Friday: Oneside, Salt Hill Pub – This Boston-based band makes stops at Charlestown’s Heritage Tavern (the next is July 14), but I caught them first at Lebanon’s pub on the green. They combine elements of Dave Matthews Band with Bela Fleck’s spirited musical flights, along with a few southern accents. Check out “Got To Go” on their MySpace site. Ian Knox redefines that banjo as an electric instrument. Plus, you can dance to it.

Saturday: Shana Morrison, Ascutney Resort – The apple doesn’t fall far from the tree, as Van’s daughter returns for a brief (two date) Eastern tour. She played the Crow’s Nest last winter to a sold-out crowd. The sight lines left a lot to be desired, so with any luck they’ll relocate the music to a bigger room. Shana mixes her dad’s gems (she sat in during Van the Man’s 2006 tour) with some fine originals. The dreamy, Worcester-based Curtain Society backed her last time out.
Sunday: Pete Merrigan, Murphy’s – Pete’s back and he’s everywhere – Sophie & Zeke’s tomorrow, New London’s Snyder’s College Cafe on Saturday and Sunday at this Sunapee eatery, a favorite Merrigan haunt for years. It’s been gussied up, with a new chef and menu. Bleu cheese crusted filet and a Mont Blanc white chocolate raspberry pyramid are among the new items on the menu. But you can stick with margaritas, chips and salsa – nobody will mind.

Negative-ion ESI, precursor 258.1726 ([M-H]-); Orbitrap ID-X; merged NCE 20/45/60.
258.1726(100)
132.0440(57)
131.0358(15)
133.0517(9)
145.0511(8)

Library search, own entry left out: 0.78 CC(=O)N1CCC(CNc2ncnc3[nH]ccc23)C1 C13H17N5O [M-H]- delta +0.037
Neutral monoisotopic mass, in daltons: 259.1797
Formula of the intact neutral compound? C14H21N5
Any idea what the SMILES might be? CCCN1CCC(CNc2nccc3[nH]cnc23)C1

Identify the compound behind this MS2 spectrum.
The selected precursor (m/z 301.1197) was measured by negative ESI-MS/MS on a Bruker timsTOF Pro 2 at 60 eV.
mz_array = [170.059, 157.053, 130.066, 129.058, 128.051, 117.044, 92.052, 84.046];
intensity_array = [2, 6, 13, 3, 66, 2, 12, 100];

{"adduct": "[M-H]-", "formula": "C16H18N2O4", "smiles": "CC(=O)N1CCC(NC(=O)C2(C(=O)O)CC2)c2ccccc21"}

Monday: Molly Venter, Canoe Club – After Marko the Magician goes from table to table like most Monday nights, this New Haven-born singer/songwriter debuts at the Canoe. Judging from the songs on her MySpace page, she has the lyrical sensibilities of Ani DiFranco (“I have trouble relating/when I’m self-medicating”) and a soaring voice that reminds me a bit of Jann Arden.
Wednesday: Albert Hammond Jr., Pearl Street – The force behind indie darlings the Strokes made a solo album that shows he learned a thing or two from his father, who wrote “It Never Rains In Southern California.” Junior’s “Yours To Keep” isn’t bubble gum pop, but it’s got more sheen than most post-punk.